Case of the disappearing photo

Picture of Black man in state of the city address vanishes for ‘Sunday Morning Coffee’ social media broadcast


At the top end of the mayor’s state of the city address last week, he spoke about diversity.

He was positioned behind his desk in a smart sweater, shirt, and tie, with an array of photographs on the table behind the desk for all to see.

One of the photographs behind him on the table was no- table – the portrait of a Black man that some must have assumed was a young Martin Luther King or the founder of Black History Month.

His public relations handlers must have thought the photograph of a Black man on the table behind the mayor for all to see watching the state of the city address was the right thing to do for the mayor’s ratings.

That photograph was noticeably missing from the table behind the mayor’s desk when he did a three-minute video several days later which his public relations handlers called “Sunday Morning Coffee.”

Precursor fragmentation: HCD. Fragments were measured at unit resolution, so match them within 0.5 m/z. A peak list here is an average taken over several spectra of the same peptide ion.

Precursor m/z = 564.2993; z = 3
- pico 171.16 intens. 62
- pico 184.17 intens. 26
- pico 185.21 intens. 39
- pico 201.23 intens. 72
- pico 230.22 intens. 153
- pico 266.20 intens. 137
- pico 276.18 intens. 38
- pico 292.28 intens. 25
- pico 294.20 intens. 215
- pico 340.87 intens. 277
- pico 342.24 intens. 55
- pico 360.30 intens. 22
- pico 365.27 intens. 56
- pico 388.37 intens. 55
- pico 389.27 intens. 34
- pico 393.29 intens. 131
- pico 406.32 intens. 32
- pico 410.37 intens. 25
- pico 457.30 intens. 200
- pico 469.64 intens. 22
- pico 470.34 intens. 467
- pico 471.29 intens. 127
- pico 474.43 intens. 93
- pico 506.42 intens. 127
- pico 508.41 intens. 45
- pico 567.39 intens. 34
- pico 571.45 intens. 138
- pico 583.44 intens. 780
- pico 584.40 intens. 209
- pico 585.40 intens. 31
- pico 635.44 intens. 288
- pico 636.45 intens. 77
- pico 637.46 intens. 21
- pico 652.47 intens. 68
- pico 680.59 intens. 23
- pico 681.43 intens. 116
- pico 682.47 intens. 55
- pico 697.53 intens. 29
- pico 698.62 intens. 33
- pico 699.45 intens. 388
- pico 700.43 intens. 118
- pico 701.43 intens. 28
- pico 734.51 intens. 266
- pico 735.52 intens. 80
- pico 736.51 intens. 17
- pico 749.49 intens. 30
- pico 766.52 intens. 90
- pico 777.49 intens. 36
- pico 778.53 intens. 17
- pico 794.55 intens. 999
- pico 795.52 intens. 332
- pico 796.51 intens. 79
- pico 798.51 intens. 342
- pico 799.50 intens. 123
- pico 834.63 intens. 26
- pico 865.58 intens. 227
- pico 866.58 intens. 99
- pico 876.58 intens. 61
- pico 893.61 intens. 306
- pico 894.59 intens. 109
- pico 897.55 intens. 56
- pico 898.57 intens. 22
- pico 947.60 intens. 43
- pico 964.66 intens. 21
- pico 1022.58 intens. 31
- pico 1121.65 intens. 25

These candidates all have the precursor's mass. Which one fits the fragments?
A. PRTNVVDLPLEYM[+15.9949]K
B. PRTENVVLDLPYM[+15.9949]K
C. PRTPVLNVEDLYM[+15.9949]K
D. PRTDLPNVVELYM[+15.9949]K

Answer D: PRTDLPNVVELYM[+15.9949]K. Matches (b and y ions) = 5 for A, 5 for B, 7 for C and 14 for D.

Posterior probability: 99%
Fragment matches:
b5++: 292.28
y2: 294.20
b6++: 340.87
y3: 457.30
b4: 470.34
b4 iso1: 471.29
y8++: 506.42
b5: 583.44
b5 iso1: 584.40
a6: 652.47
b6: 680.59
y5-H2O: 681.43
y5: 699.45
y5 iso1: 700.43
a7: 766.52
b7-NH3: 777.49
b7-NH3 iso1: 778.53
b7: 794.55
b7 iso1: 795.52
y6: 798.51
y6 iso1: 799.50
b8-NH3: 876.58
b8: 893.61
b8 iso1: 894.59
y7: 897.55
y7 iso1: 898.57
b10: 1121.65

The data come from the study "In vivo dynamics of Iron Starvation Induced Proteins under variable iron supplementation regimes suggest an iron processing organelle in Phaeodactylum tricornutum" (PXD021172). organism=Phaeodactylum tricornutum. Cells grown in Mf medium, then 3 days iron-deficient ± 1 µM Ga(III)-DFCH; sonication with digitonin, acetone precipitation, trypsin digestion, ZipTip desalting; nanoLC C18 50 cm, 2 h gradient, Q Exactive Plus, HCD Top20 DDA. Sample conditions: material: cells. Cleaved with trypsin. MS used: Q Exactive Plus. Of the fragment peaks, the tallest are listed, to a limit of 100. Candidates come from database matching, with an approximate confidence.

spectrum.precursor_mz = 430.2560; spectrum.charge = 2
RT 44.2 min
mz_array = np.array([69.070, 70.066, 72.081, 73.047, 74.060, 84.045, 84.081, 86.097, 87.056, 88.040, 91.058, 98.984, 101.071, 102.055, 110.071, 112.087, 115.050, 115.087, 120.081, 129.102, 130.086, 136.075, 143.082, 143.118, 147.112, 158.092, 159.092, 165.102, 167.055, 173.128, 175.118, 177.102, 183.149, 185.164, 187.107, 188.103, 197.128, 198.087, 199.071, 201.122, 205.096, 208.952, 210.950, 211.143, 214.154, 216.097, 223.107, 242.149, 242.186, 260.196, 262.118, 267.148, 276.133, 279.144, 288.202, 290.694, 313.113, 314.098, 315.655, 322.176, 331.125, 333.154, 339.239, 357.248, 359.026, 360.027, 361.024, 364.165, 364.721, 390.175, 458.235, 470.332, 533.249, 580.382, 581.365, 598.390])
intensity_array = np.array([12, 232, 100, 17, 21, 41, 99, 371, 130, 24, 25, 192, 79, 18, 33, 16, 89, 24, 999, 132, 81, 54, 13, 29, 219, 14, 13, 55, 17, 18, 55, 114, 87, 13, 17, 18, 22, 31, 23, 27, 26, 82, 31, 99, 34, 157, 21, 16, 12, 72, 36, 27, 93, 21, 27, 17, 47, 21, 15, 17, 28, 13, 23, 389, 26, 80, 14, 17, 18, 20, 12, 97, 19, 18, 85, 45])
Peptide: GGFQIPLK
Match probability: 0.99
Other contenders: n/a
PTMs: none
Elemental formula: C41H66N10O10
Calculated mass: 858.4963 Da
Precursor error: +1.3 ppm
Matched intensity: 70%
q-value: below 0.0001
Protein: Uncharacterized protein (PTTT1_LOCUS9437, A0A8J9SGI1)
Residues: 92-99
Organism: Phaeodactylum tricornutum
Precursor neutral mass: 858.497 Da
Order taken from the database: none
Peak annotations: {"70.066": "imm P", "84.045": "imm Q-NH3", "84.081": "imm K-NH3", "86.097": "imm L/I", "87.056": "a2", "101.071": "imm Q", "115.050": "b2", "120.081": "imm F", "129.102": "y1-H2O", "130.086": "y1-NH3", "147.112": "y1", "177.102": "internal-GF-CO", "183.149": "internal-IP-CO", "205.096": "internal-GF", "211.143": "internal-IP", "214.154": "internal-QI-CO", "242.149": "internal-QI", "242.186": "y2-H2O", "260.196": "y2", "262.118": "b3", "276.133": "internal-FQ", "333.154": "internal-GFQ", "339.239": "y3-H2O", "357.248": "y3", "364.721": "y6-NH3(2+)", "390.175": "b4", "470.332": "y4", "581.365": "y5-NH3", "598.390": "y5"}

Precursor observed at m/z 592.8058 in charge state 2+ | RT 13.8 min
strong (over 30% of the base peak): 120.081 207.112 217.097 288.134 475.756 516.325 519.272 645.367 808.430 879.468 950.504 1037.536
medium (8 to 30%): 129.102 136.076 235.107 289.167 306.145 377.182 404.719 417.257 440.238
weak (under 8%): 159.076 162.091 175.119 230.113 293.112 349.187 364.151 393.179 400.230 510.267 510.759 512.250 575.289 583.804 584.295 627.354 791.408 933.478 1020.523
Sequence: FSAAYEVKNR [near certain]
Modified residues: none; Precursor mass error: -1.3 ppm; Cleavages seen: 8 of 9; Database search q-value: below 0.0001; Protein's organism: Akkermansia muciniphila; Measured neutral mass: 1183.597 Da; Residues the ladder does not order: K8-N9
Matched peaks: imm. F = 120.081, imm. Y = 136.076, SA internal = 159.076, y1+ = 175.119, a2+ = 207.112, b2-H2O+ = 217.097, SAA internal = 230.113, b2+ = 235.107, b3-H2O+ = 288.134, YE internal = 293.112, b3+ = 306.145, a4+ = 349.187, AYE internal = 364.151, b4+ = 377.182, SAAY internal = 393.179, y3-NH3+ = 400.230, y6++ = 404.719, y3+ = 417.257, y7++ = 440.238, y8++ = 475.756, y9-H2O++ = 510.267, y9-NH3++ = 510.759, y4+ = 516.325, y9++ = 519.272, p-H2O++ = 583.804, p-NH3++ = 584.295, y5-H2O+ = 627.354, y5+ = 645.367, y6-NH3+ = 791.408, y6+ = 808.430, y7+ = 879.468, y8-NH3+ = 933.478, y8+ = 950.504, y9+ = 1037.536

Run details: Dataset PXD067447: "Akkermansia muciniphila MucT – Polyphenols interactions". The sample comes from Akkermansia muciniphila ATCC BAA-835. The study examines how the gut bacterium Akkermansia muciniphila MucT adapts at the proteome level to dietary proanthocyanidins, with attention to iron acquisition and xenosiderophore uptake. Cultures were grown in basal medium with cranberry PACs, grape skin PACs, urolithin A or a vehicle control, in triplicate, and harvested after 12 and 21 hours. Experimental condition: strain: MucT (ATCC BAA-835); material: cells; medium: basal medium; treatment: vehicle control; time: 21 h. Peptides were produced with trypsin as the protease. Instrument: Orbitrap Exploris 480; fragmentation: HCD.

Where did the photograph of that Black man go? is what many have asked since the airing of that program?

The photograph of the Black man, according to sources, was placed behind the mayor on the table behind his desk for all to see by his handlers.

“It’s good to have a photograph of a Black man behind you for everyone to see while you’re talking about diversity,” is apparently what was suggested to the mayor before the address.

Given the mayor’s devoutly racist tendencies towards Blacks and browns living in the city, and atop of his lack of interest in hiring people of color and ethnicity to the city workforce, the photograph of a Black man behind him in such a public place must have been considered a piece of public relations genius.

“You know that photograph wasn’t the mayor’s,” said a source. “It was placed there by someone else but only with his approval.”

The bald-faced hypocrisy and disingenuousness of the placement of that photo of a Black man behind him is eclipsed by his stunningly empty rap about him seeking diversity in his address to the city.

Everett’s rate of Black and brown employment in the city’s 1,000-person employee force under the mayor’s leadership is estimated at 5% or less.

Many wonder, where has that photograph of a Black man gone?

Some say it has gone back to a storage locker where it will come to be used as a background prop in the mayor’s next address about diversity.

“I don’t believe it is a part of his personal collection,” said a local businessman who knows the mayor well about the photo of the Black man that was used.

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